Most of these drivers run warm or hot to start with.

In my case I have a small salvaged fan blowing across mine as I run them at 36 Volts and close to max Amps.
Not lost once since doing that but previously even with the correct settings I could occasionally lose one as my CNC does often run some deeper cuts which draws more current.

I would like to refer you back to the posting tips though as we have no idea how you use them and with what.

Bob.

EDIT...Some of the heatsinks supplied from China have a self stick pad that can become soft with excessive heat and the heatsink can move and with some of these driver boards can short out pins.
With mine I use a fine diamond finishing stone (3000) to smooth the heatsink and then use a small dab of super glue. This ensures a close contact to the chip and no movement of the heatsink.

I see, thanks for the tips and the answer. With the new driver, I did adjust the referance voltage just in case. If this one burns down again, I will be sure to include much more detail.

I learn a lot from my own mistakes and the mistakes of others LOL.
This forum has probably the best people who pass on thier own experiences and skills.

I am still a noob in so many respects.

Disconnecting the motor while the chip is powered will instantly destroy the chip. Make sure that the connections are cleanly soldered, and don't change wiring while powered up.

Also, breadboards should never be used for motor connections, as the high current will burn the tracks, leading to the same problem.

compnaion:
But before it happened, I connected and disconnected 24V input from the driver several time, while I was uploading code to the arduino and I have seen some little sparks on the pin while connecting it back. Can it be the cause the burning? If so, in what order I should connect and disconnect the driver while I am connecting arduino to pc and disconnecting it.

Do not do that while uploading code.
While up loading your I/O pins change state, this could have caused the controller H-Bridge to turn ALL MOSFETs fully ON and fault currents to flow through the control chip.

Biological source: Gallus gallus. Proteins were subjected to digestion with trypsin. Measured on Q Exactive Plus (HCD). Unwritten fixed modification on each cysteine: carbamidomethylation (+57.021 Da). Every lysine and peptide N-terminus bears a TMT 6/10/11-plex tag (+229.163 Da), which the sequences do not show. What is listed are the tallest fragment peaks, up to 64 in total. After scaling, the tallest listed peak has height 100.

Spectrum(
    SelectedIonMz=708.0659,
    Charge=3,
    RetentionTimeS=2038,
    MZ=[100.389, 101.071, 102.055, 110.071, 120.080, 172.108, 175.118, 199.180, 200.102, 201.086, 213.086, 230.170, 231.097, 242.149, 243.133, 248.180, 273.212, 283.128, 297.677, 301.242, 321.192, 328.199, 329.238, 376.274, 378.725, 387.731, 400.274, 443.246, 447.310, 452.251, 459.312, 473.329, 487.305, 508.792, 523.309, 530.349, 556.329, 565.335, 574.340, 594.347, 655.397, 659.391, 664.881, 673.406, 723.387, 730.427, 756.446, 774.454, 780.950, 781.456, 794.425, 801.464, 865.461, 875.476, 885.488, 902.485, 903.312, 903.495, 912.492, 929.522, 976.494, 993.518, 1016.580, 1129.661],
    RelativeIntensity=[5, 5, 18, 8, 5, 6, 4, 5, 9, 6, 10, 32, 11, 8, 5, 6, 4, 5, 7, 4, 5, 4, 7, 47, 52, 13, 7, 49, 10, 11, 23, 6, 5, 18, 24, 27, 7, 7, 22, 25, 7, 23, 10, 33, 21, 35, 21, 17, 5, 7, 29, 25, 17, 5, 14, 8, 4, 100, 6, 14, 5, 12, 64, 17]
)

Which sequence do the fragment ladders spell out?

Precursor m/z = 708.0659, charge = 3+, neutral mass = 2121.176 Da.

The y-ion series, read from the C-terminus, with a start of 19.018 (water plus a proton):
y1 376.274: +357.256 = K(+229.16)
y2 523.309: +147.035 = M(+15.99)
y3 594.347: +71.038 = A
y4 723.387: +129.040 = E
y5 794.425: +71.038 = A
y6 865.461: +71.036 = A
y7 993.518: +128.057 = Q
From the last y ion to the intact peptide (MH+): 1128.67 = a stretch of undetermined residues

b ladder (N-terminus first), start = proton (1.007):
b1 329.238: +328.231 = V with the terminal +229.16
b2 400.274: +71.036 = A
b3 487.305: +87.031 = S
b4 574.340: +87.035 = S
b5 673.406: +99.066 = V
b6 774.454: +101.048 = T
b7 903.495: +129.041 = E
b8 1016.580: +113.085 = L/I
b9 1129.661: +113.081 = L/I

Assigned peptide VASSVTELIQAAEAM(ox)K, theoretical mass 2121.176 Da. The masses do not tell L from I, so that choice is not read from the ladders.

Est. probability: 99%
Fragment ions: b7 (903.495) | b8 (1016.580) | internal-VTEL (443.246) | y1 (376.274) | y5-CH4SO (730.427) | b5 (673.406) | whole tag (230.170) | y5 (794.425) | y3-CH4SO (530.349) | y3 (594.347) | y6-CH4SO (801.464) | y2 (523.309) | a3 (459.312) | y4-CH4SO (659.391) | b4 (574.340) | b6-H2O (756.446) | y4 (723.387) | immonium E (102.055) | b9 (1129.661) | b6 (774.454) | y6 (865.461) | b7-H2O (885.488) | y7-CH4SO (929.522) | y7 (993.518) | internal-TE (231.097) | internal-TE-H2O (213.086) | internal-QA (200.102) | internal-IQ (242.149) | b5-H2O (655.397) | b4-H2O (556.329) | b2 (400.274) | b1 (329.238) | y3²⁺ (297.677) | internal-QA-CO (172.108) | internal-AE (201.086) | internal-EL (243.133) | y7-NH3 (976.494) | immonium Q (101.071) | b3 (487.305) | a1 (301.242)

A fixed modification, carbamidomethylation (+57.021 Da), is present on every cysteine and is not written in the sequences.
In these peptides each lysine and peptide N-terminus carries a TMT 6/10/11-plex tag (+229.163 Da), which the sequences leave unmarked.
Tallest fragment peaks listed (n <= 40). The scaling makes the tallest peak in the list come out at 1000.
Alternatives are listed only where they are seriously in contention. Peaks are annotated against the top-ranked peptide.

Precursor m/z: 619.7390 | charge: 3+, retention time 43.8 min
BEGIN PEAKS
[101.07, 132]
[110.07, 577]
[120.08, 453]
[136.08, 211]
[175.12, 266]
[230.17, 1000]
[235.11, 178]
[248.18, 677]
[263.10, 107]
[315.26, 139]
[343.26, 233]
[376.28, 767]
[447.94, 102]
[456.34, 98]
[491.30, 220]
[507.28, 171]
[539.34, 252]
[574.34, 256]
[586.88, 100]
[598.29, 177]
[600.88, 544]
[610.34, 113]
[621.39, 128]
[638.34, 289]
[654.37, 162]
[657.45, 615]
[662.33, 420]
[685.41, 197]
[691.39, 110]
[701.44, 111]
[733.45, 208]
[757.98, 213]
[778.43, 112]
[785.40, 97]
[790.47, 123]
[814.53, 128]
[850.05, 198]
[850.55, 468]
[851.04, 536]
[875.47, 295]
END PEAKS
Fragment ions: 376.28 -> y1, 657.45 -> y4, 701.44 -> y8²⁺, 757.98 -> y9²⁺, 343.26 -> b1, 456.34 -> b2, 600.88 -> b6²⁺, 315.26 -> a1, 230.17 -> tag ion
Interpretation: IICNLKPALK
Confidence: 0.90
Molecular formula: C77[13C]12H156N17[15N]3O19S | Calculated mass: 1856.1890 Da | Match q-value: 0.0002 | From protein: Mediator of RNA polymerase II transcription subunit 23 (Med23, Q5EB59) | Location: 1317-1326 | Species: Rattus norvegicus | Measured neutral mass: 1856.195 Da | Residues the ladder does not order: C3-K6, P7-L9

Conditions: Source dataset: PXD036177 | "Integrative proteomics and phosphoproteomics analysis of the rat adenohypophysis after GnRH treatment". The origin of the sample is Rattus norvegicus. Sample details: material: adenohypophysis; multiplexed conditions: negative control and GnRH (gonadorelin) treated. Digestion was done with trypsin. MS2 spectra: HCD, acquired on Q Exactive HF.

When you disconnect, disconnect the positive of the supply.
Use a switch, not two bits of wire twisted together.
DO NOT switch or modify your circuit while uploading.

Can you please post a copy of your circuit, in CAD or a picture of a hand drawn circuit in jpg, png?

Thanks.. Tom... :slight_smile:

ballscrewbob:
I learn a lot from my own mistakes and the mistakes of others LOL.
This forum has probably the best people who pass on thier own experiences and skills.

I am still a noob in so many respects.

Me too :smiley:

jremington:
Disconnecting the motor while the chip is powered will instantly destroy the chip. Make sure that the connections are cleanly soldered, and don't change wiring while powered up.

Also, breadboards should never be used for motor connections, as the high current will burn the tracks, leading to the same problem.

So, I should always disconnect the 5v chip connection first then, right?

TomGeorge:
Do not do that while uploading code.
While up loading your I/O pins change state, this could have caused the controller H-Bridge to turn ALL MOSFETs fully ON and fault currents to flow through the control chip.

When you disconnect, disconnect the positive of the supply.
Use a switch, not two bits of wire twisted together.
DO NOT switch or modify your circuit while uploading.

Can you please post a copy of your circuit, in CAD or a picture of a hand drawn circuit in jpg, png?

Thanks.. Tom... :slight_smile:

This is exacly how my connections are minus capacitor. I don't have a capacitor. But the 24v power supply is of high quality.